Since opening in 2009, The Brooklyn Star has been one of the most consistently enjoyable dining experiences in Williamsburg, offering Texas-sized portions of gourmet, stick-to-your-ribs fare executed by chef Joaquin Baca and his team. Baca got his start in NYC as co-chef and partner at David Chang's Momofuku empire, but struck out on his own to open his own place and cook Southern accented food in a constantly jammed space on Havemeyer. When that spot went up in flames—the space now houses Best Pizza—Baca moved the operation to a larger, sleeker version on Lorimer Street, still managing to pack in big crowds for brunch, dinner and beyond.
As the restaurant celebrates five years, we talked with Baca about his new summer residency at Jacob Riis Park and how late nights drinking and toking inspired an outside the box dish creation.
What makes your cooking at Brooklyn Star so special is that it's elevated and it's thoughtfully prepared, but at its roots it's comfort food that you crave all the time. Was that juxtaposition was intentional in designing the restaurant? Yeah, the goal was to make something accessible. It's a neighborhood restaurant, and it's sort of designed as a family place, even if it's not your legitimate family. We designed it to eat like you would in Chinatown; it's big and shared and convivial family-style, and everyone gets in the same bowl together and has a good time.
The goal is to have something that's very approachable and has mass appeal, like American comfort food that makes everybody feel warm on the inside, which is not necessarily just the heavy biscuits with gravy and mac n cheese kind of stuff. The thought is to just give people something that is familiar somewhere in the back of their head. Certainly that's the reason not to put a little bit more thought into it and to not reinvent the wheel, just to make it a really nice wheel.
You offer these huge portions for super reasonable prices, like Texas-sized portions. How the hell do you make any money? You try to balance your cost based on the main protein, and for the rest of the stuff you just try to work those ingredients better, by just using more affordable ingredients to balance out the cost of a plate. Certainly there are easier ways to make a living, and you could definitely charge more, I suppose, but we are still trying to buy the best product available—at least the best product we can afford. We are trying pass on the savings to our customers and still give them a family portion. Say five people came and sat down, I would prefer that they eat five to six small plates and then share two or three entrees, because they are big things that are meant to be divided up by a group.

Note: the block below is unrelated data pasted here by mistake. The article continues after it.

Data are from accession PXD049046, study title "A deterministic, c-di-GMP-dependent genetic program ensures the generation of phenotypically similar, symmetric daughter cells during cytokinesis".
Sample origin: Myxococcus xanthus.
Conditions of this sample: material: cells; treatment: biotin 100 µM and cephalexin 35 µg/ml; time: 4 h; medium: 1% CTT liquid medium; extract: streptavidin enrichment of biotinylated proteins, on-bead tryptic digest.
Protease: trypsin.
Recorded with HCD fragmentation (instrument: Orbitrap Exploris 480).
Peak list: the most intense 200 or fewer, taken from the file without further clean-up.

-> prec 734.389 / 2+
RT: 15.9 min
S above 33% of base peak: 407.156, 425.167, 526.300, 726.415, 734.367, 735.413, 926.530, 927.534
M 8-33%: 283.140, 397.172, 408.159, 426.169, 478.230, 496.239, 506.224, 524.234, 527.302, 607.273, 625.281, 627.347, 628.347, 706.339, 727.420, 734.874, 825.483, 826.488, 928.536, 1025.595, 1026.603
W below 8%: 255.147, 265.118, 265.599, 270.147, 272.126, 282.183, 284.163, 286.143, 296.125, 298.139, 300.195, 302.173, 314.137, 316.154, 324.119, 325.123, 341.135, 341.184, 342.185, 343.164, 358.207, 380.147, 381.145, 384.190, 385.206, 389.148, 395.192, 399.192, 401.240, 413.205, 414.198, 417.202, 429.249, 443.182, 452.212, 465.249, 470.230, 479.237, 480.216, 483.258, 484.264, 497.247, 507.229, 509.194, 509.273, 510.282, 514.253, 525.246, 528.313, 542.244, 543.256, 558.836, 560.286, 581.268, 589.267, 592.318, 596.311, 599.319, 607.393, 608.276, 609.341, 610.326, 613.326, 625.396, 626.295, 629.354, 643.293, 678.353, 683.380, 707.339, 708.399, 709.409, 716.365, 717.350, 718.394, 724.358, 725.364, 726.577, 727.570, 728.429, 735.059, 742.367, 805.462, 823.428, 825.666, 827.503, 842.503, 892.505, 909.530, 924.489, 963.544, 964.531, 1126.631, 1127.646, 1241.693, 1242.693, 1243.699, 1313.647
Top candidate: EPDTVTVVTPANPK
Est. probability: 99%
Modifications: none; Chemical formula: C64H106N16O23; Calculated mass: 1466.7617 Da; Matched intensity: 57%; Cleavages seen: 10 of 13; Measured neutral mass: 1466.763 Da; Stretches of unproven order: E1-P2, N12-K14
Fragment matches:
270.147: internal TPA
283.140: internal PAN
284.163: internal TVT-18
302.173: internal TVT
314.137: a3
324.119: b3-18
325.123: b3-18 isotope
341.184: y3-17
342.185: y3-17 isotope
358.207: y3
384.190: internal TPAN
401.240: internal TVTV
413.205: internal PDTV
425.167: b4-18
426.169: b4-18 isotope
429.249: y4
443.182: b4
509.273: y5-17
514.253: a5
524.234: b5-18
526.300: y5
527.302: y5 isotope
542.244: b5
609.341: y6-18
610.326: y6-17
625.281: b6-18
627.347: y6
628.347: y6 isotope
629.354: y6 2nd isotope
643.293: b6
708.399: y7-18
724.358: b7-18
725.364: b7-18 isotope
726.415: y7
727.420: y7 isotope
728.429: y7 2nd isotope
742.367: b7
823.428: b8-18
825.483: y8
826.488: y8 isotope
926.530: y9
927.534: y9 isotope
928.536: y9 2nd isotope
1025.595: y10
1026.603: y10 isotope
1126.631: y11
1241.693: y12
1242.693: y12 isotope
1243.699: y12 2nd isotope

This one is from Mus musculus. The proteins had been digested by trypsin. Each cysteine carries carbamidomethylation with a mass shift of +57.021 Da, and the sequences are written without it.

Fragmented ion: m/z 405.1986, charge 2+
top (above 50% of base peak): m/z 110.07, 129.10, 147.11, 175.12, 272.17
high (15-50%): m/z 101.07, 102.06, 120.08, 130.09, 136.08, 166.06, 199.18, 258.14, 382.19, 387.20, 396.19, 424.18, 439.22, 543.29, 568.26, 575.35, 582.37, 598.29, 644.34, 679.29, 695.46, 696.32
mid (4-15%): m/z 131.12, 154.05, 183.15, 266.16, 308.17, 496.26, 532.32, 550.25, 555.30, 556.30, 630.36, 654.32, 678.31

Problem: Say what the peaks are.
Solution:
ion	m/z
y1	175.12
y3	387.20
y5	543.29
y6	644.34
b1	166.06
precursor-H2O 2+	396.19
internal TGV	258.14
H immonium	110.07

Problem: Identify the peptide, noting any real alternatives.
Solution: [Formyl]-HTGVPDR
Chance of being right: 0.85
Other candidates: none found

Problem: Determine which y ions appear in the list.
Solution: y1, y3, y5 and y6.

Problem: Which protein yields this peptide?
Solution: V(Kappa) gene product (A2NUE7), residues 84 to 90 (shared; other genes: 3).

Pig Tails (Sandy Hong)
What's the dish you will never get sick of making? Well, I guess I'm probably not gonna get sick of anything at this point. So much of the life of cooking is the repetition, so if I get frustrated by that repetition, then I shouldn't have a very long career. Cooking things like pig tails, cooking offal in general, is something that's always very fun for me. Turning something that's otherwise discarded or not anyone's first thought, spending the time to make those things delicious and amazing and interesting to people is really fun for a cook. Those kinds of things are probably my jam.
Do you ever pine for/feel nostalgic for the original space on Havemeyer? Absolutely! There was something very personable about a space that size. In the same way that my whole time at Momofuku, the most fun that any of us ever had was when there was such a small audience. It was great taking so much care of each person, which is not to say we take less care on a plate, but the diner's a little further removed. Certainly the aspect of managing a place that size is a daunting task, and it's running smoothly now, but that has not always been the case. It's been tough to manage that many people in that much space, a lot of stuff can fall through the cracks, so it's very stressful to try to watch every aspect of it and try not to miss anybody's fuck-ups